Stop reacting and start responding!

Boy confronts his motherIt’s been a long day and you finally make it home from work with a car full of groceries which have to be unpacked and then, somehow, magically transformed into a tasty and nutritious meal. You trudge into the house, bags in each hand, and your ADHD son rushes towards you, waving a pink piece of paper in your face. “You need to sign this so I can go on the field trip on Friday. It’s really important, my teacher said so. Can you sign it now?” You are amazed that he not only can’t see that you have no hands to sign anything but that he also doesn’t offer to take one of the grocery bags and help you. You can feel yourself about to lose it. What should you do? You can react and and shout at him, “What are you doing? Can’t you see that my hands are full?” In all likelihood, you will get a bigger reaction in return. OR, you can respond by saying, “Hey, I can see this is important but my arms are full. Why don’t you give me a hand and then we can take care of it right away?” By doing this second option, you will probably avoid a blow-out and maybe even get some cooperation along the way.

A man is accused of somethingThe big difference between reacting and responding is how you manage yourself. Did you ever have one of those moments when you say something in frustration and wish that you could suck it back inside to make it go away? We all do! Most likely, those words are part of a knee-jerk reaction–a time when your emotional brain has hijacked your thinking brain. As adults, our developed pre-frontal cortex (located behind your forehead)–the seat of the thinking brain, can re-establish control and figure out how to put those emotions back into their place. Our ADHD children and teens, whose pre-frontal cortex is still maturing (until at least age 25), need extra assistance with managing emotions. Our self-management behaviors and our ability to talk about their choices and actions can show them how to do this.

Responding requires you to acknowledge what your child is expressing,
either verbally or non-verbally, in a non-judgmental way. It’s not dismissive and it doesn’t exacerbate tension or stress. It relies on patience, clear communication and paying attention to what is going on around you. This is why responding can be so challenging for people with ADHD. When someone responds, they validate whatever is going on and then create time for a solution. This can be especially tough in ADHD families when things happen very quickly–often escalating within seconds. You have to slow things down that are moving too fast–either for yourself or for your child or teen.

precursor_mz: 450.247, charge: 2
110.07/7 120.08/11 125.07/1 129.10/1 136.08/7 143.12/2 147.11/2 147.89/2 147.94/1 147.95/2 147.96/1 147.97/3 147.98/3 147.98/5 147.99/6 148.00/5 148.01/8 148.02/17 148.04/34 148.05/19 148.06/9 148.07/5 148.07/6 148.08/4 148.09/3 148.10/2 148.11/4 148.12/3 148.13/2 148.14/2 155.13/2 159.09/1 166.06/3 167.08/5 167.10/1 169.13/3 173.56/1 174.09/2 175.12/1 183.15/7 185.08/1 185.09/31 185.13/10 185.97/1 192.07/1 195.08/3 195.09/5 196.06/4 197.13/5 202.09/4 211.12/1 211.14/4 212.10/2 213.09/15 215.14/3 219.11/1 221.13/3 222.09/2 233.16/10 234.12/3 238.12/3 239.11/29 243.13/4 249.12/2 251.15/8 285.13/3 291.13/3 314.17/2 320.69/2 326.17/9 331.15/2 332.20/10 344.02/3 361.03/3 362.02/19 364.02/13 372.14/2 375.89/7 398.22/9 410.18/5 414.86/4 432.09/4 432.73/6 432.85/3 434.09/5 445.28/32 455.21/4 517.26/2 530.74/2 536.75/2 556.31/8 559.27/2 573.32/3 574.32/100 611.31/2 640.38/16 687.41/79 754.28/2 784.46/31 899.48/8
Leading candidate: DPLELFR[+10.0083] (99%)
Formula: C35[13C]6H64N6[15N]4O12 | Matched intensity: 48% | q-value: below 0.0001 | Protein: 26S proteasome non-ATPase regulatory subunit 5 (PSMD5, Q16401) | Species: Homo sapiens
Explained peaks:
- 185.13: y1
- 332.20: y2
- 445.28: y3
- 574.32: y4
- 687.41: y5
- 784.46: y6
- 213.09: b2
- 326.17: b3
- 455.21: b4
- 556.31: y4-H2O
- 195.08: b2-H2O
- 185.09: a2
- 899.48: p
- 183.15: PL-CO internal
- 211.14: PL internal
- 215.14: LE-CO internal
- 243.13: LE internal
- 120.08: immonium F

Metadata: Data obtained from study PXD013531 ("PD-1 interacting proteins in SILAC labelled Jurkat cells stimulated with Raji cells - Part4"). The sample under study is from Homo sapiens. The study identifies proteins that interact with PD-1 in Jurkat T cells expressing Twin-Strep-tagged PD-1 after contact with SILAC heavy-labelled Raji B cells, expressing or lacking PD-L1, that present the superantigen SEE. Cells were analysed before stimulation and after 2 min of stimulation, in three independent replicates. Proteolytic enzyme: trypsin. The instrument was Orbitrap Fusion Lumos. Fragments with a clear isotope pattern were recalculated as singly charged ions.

Here’s how you can do MORE responding and LESS reacting:

1. When people react, they act first, think second and breathe last (if at all). When we respond, we breathe first, think second, and act last. Switching the order of our actions and thoughts in this way offers the opportunity for things to be done differently. Do this yourself first a few times to see how it feels. The, you can start to talk your ADHD son or daughter through the steps in moments when they could use the help.

Daughter Greets Mother On Return From Work2. Responding does not involve blaming or name-calling. Use “I” statements and teach your kids to do this too. For example, “I get scared when you don’t come home at the time we agreed because I don’t know where you are” or “I don’t like when you call me ‘stupid.’ We don’t talk to each other like that in this family.” These words reflect your sentiments about yourself and offer an opening for your child to reply more thoughtfully than defensively.

3. Try to practice active listening. “I heard you say that this permission slip is important to you. It’s important to me too and I will sign it once I have fully arrived home.” This recognition is reassuring to your child and teen and lowers his or her anxiety that their needs will be met. ADHD kids often worry that they won’t remember things and don’t expect others to either. This anxiety often fuels their insistence that things have to be done now and their frustration when they have to wait. Restating what you perceive as their concerns and offering a plan for dealing them helps them calm down.

I invite you to try this approach and see what happens. Reducing the frequency of reactivity in any ADHD family will create more calm in the midst of our busy, demanding lives and relationships.